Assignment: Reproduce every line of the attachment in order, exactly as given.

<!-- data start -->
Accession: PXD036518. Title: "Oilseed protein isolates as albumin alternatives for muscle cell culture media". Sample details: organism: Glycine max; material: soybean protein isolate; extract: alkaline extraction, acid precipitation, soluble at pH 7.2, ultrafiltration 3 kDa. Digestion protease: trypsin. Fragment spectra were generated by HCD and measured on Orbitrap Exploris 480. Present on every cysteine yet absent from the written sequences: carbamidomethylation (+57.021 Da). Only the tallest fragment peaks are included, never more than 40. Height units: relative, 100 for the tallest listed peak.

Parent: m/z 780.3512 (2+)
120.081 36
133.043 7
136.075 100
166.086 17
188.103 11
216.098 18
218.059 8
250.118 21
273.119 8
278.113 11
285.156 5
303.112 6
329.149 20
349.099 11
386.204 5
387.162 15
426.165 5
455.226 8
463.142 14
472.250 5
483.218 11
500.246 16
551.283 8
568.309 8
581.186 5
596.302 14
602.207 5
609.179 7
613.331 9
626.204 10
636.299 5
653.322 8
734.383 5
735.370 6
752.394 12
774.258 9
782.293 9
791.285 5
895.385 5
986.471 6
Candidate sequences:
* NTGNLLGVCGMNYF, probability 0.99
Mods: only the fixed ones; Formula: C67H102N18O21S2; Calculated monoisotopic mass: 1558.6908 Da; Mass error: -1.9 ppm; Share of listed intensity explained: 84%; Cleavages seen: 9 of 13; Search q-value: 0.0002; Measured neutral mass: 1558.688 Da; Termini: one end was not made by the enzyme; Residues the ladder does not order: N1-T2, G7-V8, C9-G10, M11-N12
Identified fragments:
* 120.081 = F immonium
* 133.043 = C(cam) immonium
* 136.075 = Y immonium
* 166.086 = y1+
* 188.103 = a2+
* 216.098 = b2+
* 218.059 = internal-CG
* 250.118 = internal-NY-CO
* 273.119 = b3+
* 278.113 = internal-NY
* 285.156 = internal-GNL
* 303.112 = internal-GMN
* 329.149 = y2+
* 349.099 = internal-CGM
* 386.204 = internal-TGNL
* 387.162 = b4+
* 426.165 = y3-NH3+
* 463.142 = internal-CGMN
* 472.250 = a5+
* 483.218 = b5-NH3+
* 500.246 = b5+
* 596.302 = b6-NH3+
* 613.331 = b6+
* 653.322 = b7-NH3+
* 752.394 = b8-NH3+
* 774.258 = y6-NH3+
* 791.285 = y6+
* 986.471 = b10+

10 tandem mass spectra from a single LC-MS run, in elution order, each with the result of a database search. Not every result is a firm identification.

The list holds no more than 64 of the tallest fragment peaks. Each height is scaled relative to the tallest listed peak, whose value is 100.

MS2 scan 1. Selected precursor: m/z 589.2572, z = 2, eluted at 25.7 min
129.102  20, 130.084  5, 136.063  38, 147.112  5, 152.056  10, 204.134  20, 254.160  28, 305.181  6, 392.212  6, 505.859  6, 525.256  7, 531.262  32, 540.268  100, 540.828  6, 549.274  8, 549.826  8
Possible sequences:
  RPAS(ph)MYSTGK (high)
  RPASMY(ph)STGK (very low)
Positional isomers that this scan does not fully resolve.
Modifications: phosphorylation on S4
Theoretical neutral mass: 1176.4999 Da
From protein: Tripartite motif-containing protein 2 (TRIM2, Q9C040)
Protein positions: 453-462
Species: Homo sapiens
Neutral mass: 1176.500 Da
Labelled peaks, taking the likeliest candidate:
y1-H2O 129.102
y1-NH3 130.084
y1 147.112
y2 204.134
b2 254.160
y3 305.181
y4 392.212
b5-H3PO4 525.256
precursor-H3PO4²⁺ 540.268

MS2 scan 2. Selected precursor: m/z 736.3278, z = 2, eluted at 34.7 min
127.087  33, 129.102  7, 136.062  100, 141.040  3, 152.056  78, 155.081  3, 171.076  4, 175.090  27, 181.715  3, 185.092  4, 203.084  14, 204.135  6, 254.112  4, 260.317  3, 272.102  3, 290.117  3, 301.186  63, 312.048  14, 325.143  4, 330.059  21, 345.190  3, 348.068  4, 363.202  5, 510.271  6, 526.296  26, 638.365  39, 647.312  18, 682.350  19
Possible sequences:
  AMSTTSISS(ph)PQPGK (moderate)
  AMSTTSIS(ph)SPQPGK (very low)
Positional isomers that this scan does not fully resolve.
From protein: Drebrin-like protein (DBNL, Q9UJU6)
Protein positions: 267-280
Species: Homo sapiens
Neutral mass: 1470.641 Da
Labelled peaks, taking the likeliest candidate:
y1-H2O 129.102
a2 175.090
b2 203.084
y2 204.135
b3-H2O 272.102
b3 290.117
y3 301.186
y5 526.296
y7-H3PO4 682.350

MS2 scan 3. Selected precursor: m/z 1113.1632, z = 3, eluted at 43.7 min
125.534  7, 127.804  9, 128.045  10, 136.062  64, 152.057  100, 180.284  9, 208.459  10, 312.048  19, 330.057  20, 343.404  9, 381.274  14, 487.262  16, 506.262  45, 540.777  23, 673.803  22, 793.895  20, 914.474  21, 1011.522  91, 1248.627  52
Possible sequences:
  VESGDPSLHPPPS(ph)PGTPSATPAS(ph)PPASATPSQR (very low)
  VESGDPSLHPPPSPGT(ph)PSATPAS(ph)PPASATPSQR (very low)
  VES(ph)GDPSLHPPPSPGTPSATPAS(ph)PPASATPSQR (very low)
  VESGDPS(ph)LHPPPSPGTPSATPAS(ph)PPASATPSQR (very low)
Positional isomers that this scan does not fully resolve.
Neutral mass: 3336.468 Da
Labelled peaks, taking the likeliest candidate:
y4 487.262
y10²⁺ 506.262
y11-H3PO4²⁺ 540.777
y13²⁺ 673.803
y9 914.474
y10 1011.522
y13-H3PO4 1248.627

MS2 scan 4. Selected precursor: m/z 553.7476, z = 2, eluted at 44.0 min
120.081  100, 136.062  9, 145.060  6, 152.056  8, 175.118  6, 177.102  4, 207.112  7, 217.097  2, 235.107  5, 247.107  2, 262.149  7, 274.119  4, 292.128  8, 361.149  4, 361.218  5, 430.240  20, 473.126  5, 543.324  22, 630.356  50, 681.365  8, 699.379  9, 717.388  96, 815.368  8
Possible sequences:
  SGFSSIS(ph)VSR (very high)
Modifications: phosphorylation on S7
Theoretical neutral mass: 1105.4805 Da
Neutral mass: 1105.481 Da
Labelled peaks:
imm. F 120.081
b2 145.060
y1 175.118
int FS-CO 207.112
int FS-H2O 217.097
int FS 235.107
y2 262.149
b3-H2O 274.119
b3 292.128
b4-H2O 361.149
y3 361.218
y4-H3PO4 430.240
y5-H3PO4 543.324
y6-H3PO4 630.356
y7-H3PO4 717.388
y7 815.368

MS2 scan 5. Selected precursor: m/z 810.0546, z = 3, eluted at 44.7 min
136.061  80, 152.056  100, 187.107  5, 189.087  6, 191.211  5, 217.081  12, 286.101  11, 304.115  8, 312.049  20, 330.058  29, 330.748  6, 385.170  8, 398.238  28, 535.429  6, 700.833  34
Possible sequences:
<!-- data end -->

Accession: PXD036518. Title: "Oilseed protein isolates as albumin alternatives for muscle cell culture media". Sample details: organism: Glycine max; material: soybean protein isolate; extract: alkaline extraction, acid precipitation, soluble at pH 7.2, ultrafiltration 3 kDa. Digestion protease: trypsin. Fragment spectra were generated by HCD and measured on Orbitrap Exploris 480. Present on every cysteine yet absent from the written sequences: carbamidomethylation (+57.021 Da). Only the tallest fragment peaks are included, never more than 40. Height units: relative, 100 for the tallest listed peak.

Parent: m/z 780.3512 (2+)
120.081 36
133.043 7
136.075 100
166.086 17
188.103 11
216.098 18
218.059 8
250.118 21
273.119 8
278.113 11
285.156 5
303.112 6
329.149 20
349.099 11
386.204 5
387.162 15
426.165 5
455.226 8
463.142 14
472.250 5
483.218 11
500.246 16
551.283 8
568.309 8
581.186 5
596.302 14
602.207 5
609.179 7
613.331 9
626.204 10
636.299 5
653.322 8
734.383 5
735.370 6
752.394 12
774.258 9
782.293 9
791.285 5
895.385 5
986.471 6
Candidate sequences:
* NTGNLLGVCGMNYF, probability 0.99
Mods: only the fixed ones; Formula: C67H102N18O21S2; Calculated monoisotopic mass: 1558.6908 Da; Mass error: -1.9 ppm; Share of listed intensity explained: 84%; Cleavages seen: 9 of 13; Search q-value: 0.0002; Measured neutral mass: 1558.688 Da; Termini: one end was not made by the enzyme; Residues the ladder does not order: N1-T2, G7-V8, C9-G10, M11-N12
Identified fragments:
* 120.081 = F immonium
* 133.043 = C(cam) immonium
* 136.075 = Y immonium
* 166.086 = y1+
* 188.103 = a2+
* 216.098 = b2+
* 218.059 = internal-CG
* 250.118 = internal-NY-CO
* 273.119 = b3+
* 278.113 = internal-NY
* 285.156 = internal-GNL
* 303.112 = internal-GMN
* 329.149 = y2+
* 349.099 = internal-CGM
* 386.204 = internal-TGNL
* 387.162 = b4+
* 426.165 = y3-NH3+
* 463.142 = internal-CGMN
* 472.250 = a5+
* 483.218 = b5-NH3+
* 500.246 = b5+
* 596.302 = b6-NH3+
* 613.331 = b6+
* 653.322 = b7-NH3+
* 752.394 = b8-NH3+
* 774.258 = y6-NH3+
* 791.285 = y6+
* 986.471 = b10+

10 tandem mass spectra from a single LC-MS run, in elution order, each with the result of a database search. Not every result is a firm identification.

The list holds no more than 64 of the tallest fragment peaks. Each height is scaled relative to the tallest listed peak, whose value is 100.

MS2 scan 1. Selected precursor: m/z 589.2572, z = 2, eluted at 25.7 min
129.102  20, 130.084  5, 136.063  38, 147.112  5, 152.056  10, 204.134  20, 254.160  28, 305.181  6, 392.212  6, 505.859  6, 525.256  7, 531.262  32, 540.268  100, 540.828  6, 549.274  8, 549.826  8
Possible sequences:
  RPAS(ph)MYSTGK (high)
  RPASMY(ph)STGK (very low)
Positional isomers that this scan does not fully resolve.
Modifications: phosphorylation on S4
Theoretical neutral mass: 1176.4999 Da
From protein: Tripartite motif-containing protein 2 (TRIM2, Q9C040)
Protein positions: 453-462
Species: Homo sapiens
Neutral mass: 1176.500 Da
Labelled peaks, taking the likeliest candidate:
y1-H2O 129.102
y1-NH3 130.084
y1 147.112
y2 204.134
b2 254.160
y3 305.181
y4 392.212
b5-H3PO4 525.256
precursor-H3PO4²⁺ 540.268

MS2 scan 2. Selected precursor: m/z 736.3278, z = 2, eluted at 34.7 min
127.087  33, 129.102  7, 136.062  100, 141.040  3, 152.056  78, 155.081  3, 171.076  4, 175.090  27, 181.715  3, 185.092  4, 203.084  14, 204.135  6, 254.112  4, 260.317  3, 272.102  3, 290.117  3, 301.186  63, 312.048  14, 325.143  4, 330.059  21, 345.190  3, 348.068  4, 363.202  5, 510.271  6, 526.296  26, 638.365  39, 647.312  18, 682.350  19
Possible sequences:
  AMSTTSISS(ph)PQPGK (moderate)
  AMSTTSIS(ph)SPQPGK (very low)
Positional isomers that this scan does not fully resolve.
From protein: Drebrin-like protein (DBNL, Q9UJU6)
Protein positions: 267-280
Species: Homo sapiens
Neutral mass: 1470.641 Da
Labelled peaks, taking the likeliest candidate:
y1-H2O 129.102
a2 175.090
b2 203.084
y2 204.135
b3-H2O 272.102
b3 290.117
y3 301.186
y5 526.296
y7-H3PO4 682.350

MS2 scan 3. Selected precursor: m/z 1113.1632, z = 3, eluted at 43.7 min
125.534  7, 127.804  9, 128.045  10, 136.062  64, 152.057  100, 180.284  9, 208.459  10, 312.048  19, 330.057  20, 343.404  9, 381.274  14, 487.262  16, 506.262  45, 540.777  23, 673.803  22, 793.895  20, 914.474  21, 1011.522  91, 1248.627  52
Possible sequences:
  VESGDPSLHPPPS(ph)PGTPSATPAS(ph)PPASATPSQR (very low)
  VESGDPSLHPPPSPGT(ph)PSATPAS(ph)PPASATPSQR (very low)
  VES(ph)GDPSLHPPPSPGTPSATPAS(ph)PPASATPSQR (very low)
  VESGDPS(ph)LHPPPSPGTPSATPAS(ph)PPASATPSQR (very low)
Positional isomers that this scan does not fully resolve.
Neutral mass: 3336.468 Da
Labelled peaks, taking the likeliest candidate:
y4 487.262
y10²⁺ 506.262
y11-H3PO4²⁺ 540.777
y13²⁺ 673.803
y9 914.474
y10 1011.522
y13-H3PO4 1248.627

MS2 scan 4. Selected precursor: m/z 553.7476, z = 2, eluted at 44.0 min
120.081  100, 136.062  9, 145.060  6, 152.056  8, 175.118  6, 177.102  4, 207.112  7, 217.097  2, 235.107  5, 247.107  2, 262.149  7, 274.119  4, 292.128  8, 361.149  4, 361.218  5, 430.240  20, 473.126  5, 543.324  22, 630.356  50, 681.365  8, 699.379  9, 717.388  96, 815.368  8
Possible sequences:
  SGFSSIS(ph)VSR (very high)
Modifications: phosphorylation on S7
Theoretical neutral mass: 1105.4805 Da
Neutral mass: 1105.481 Da
Labelled peaks:
imm. F 120.081
b2 145.060
y1 175.118
int FS-CO 207.112
int FS-H2O 217.097
int FS 235.107
y2 262.149
b3-H2O 274.119
b3 292.128
b4-H2O 361.149
y3 361.218
y4-H3PO4 430.240
y5-H3PO4 543.324
y6-H3PO4 630.356
y7-H3PO4 717.388
y7 815.368

MS2 scan 5. Selected precursor: m/z 810.0546, z = 3, eluted at 44.7 min
136.061  80, 152.056  100, 187.107  5, 189.087  6, 191.211  5, 217.081  12, 286.101  11, 304.115  8, 312.049  20, 330.058  29, 330.748  6, 385.170  8, 398.238  28, 535.429  6, 700.833  34
Possible sequences: